Having a cook along on a field camp is a luxury we are very lucky to have. Planning, organizing and packing food for fifteen people for twelve weeks is no simple problem. Andrea began her work on this project in August, three months before we arrived in the field! I asked her to tell me how one goes about solving this enormous problem. She replied casually, “Oh, it is nothing, I just make it up as I go along.” Disbelieving, I pressed her for details. Here is how she does it. First, she received a list of the food choices available in McMurdo’s warehouses. She likened this to a giant grocery store. After some calculations of the quantities needed to fill the stomachs of fifteen people for twelve weeks, she checked off items on the list of what she thought would appeal to this team of diverse people. These items; from dried fruit to frozen fish were pulled from the warehouse shelves by people in Mcmurdo so that when Andrea arrived on October 20th she could begin the daunting task of packing this volume of food into eleven, eighteen cubic foot boxes. That is about two hundred cubic feet of food!

Once the food arrived in the field, Andrea unpacked it from these shipping boxes and sorted it into the storage spaces on the train. We have no refrigerators here, just outside frozen or indoors in our tiny kitchen. This makes it quite a balancing act to have the food thawed and ready to use for each meal. In order to achieve having the right food thawed on schedule, Andrea plans meals two to three days in advance. She then “goes shopping” to the cardboard boxes that serve as storage containers and brings the food into the kitchen to thaw. The spaces nearest the floor remain close to refrigeration temperature, so she places the frozen food in the corner of the lowest cabinet in the kitchen, allowing it to thaw without spoiling.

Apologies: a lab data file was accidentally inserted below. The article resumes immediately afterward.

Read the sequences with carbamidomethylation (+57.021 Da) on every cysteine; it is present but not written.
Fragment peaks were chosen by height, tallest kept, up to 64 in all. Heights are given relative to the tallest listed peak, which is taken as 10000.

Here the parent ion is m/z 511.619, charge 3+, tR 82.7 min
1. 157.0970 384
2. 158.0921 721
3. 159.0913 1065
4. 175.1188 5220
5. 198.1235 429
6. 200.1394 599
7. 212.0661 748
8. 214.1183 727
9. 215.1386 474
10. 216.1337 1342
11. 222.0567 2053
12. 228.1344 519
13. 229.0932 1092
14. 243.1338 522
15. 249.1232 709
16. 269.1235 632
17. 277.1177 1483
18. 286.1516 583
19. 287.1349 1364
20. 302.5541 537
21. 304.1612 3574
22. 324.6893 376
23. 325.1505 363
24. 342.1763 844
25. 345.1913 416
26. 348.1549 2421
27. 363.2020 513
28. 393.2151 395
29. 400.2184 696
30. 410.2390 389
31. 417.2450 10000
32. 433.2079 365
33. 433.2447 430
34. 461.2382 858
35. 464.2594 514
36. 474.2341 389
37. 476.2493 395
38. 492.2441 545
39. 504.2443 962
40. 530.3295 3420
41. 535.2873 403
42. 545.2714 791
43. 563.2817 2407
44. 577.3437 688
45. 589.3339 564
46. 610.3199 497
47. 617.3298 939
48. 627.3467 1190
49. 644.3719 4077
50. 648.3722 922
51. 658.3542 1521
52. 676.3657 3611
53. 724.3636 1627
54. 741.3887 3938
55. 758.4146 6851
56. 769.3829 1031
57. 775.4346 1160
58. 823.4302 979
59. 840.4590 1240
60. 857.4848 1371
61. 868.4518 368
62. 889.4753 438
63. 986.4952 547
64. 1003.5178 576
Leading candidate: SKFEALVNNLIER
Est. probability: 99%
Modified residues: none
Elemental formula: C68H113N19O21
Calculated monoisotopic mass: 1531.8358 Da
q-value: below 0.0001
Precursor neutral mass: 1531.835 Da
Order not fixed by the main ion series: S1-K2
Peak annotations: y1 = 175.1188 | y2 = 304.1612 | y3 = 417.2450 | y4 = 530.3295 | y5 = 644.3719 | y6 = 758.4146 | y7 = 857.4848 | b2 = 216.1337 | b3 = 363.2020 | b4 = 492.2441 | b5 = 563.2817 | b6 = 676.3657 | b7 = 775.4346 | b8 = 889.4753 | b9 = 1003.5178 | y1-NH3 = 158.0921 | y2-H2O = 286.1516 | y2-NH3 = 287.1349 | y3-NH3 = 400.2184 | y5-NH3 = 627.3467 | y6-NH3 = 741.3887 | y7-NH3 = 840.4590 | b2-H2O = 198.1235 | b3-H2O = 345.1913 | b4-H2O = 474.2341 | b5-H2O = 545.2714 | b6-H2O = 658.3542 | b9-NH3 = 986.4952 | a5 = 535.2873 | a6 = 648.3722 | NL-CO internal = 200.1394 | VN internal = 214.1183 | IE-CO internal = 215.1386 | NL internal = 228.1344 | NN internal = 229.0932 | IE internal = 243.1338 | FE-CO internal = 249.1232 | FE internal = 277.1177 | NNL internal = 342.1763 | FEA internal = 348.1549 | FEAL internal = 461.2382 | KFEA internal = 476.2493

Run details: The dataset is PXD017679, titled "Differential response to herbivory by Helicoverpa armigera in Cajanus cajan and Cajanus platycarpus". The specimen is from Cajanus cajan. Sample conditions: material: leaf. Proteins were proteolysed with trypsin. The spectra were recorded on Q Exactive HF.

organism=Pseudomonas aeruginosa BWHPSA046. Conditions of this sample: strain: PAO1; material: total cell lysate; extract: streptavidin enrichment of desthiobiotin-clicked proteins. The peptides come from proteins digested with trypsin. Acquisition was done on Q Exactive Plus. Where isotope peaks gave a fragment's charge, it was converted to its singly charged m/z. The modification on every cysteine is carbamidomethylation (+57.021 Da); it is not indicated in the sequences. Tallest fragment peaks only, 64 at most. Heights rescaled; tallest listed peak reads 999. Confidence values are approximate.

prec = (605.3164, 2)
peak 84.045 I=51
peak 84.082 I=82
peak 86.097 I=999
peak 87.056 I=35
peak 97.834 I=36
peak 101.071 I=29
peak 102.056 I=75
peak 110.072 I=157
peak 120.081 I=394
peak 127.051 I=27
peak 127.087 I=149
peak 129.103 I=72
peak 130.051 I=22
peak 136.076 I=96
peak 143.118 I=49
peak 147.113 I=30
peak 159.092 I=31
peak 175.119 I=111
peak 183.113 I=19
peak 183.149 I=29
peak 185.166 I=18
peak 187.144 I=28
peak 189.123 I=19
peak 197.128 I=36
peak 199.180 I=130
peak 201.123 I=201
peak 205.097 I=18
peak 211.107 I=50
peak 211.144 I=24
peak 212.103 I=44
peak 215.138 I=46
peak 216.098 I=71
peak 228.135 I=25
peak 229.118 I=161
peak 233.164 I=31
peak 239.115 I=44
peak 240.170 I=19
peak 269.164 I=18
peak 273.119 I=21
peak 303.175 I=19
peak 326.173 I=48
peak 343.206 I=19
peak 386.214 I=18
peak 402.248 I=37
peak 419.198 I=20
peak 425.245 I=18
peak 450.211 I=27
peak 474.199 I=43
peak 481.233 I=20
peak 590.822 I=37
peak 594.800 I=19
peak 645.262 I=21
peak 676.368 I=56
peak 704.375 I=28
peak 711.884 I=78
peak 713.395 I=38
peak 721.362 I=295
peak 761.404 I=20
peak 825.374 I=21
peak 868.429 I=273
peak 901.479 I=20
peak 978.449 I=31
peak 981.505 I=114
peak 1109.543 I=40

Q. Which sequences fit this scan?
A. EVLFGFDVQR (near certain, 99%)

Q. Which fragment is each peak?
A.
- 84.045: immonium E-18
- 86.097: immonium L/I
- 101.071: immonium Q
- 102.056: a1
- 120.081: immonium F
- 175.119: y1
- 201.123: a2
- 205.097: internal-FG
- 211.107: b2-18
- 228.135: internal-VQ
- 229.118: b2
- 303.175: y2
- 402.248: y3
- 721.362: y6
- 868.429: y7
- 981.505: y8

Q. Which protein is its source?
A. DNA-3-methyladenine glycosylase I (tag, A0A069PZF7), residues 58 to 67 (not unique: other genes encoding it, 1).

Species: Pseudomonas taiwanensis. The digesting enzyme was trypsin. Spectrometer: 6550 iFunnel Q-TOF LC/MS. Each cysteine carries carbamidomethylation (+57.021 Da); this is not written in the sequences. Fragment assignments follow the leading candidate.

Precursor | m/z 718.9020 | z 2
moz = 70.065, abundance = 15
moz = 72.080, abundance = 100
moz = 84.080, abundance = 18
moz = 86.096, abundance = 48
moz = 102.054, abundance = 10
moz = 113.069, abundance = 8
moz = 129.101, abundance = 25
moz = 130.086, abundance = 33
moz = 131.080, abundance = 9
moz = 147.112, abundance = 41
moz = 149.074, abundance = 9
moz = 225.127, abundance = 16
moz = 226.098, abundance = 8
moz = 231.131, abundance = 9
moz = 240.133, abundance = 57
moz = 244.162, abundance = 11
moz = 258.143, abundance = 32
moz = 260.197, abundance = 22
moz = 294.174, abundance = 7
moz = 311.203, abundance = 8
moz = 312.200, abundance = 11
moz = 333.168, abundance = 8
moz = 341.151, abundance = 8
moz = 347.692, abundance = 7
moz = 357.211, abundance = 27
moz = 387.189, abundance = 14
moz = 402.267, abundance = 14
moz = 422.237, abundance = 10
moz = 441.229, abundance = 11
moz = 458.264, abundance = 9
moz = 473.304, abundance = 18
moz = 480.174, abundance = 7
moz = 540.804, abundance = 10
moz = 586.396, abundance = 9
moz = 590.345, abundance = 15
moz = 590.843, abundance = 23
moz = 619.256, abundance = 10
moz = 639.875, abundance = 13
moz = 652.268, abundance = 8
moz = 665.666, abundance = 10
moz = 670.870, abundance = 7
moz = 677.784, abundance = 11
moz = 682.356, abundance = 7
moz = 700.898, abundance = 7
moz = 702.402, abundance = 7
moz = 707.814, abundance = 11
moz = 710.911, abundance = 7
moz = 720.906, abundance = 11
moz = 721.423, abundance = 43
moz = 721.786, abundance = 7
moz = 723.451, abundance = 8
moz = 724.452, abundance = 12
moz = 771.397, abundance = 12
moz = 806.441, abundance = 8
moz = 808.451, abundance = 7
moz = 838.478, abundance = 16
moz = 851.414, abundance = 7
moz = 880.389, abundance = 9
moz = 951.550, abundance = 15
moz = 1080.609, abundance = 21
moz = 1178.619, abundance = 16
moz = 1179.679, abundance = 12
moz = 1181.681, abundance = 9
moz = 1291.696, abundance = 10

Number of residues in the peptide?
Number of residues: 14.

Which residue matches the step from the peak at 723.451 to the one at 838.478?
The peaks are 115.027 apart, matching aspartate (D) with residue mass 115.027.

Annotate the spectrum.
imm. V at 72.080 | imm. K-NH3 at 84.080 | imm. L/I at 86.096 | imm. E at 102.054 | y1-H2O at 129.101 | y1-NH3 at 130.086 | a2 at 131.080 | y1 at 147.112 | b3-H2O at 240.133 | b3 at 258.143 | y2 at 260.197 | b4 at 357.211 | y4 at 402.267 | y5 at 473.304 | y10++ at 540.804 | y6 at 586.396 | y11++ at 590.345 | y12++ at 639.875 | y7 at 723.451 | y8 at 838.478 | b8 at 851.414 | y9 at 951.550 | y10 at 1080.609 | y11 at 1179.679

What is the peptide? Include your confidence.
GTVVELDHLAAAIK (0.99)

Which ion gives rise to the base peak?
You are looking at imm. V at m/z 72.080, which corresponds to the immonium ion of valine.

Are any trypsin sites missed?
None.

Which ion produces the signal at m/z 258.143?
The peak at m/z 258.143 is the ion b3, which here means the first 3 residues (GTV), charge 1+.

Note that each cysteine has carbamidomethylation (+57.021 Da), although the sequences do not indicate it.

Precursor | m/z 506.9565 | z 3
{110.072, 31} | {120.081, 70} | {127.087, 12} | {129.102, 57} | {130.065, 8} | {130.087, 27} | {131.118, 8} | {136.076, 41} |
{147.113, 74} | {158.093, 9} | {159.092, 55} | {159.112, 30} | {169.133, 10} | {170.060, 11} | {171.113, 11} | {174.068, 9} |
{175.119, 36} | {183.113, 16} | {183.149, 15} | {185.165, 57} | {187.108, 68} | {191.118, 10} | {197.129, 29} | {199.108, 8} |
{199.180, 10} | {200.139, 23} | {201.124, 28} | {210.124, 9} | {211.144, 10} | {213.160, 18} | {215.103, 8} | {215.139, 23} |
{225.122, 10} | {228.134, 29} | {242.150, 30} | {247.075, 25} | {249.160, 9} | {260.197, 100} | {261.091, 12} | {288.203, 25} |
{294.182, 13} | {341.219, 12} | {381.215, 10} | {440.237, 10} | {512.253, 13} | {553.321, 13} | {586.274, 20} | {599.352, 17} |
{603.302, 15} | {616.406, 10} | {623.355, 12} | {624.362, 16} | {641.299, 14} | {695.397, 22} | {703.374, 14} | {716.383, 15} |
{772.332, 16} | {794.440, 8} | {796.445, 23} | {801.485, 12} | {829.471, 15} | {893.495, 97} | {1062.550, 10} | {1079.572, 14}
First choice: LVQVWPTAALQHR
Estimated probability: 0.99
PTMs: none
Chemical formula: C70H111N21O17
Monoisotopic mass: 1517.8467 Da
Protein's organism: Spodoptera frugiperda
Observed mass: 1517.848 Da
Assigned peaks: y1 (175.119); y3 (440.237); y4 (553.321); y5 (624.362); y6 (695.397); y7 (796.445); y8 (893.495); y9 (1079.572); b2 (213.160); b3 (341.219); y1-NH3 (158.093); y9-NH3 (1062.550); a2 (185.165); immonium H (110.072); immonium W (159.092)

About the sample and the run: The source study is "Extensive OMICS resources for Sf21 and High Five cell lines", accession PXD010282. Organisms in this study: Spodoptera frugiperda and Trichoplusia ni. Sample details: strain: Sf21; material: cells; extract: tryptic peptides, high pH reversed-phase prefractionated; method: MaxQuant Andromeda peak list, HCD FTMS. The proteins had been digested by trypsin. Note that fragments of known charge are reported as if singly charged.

Andrea cooking for all of us.

Andrea’s days are as long and hard as all of ours. She starts her days at 6:30 am, heating water for coffee. She has a small, two burner stove to cook on. The entire kitchen is similar to a simple RV kitchen. The sink is a jug of water over a five gallon bucket we call the slop bucket. Water is melted snow. Each meal takes approximately two hours to prepare. Two hours cooking times three meals, then the cleaning, water melting, shopping and planning. Andrea retires for the night after the dinner dishes are done between 9 and 10 pm. She works 7 days a week. Once we are done here Andrea will return to Mcmurdo where she will work at the Berg Field Center, helping other teams prepare for their trips into the field.

And finally, why does Andrea do her cooking for a bunch of scientists in primitive conditions for months at a time? When asked this question she replied, “It’s like having my own big family I get to cook for. And I have a lot of freedom I wouldn’t have if I cooked in some fancy restaurant, say in Chicago or something.” We’re sure glad to have Andrea, no matter how bleak the weather or arduous the work, we can count on a great meal in Andrea’s kitchen.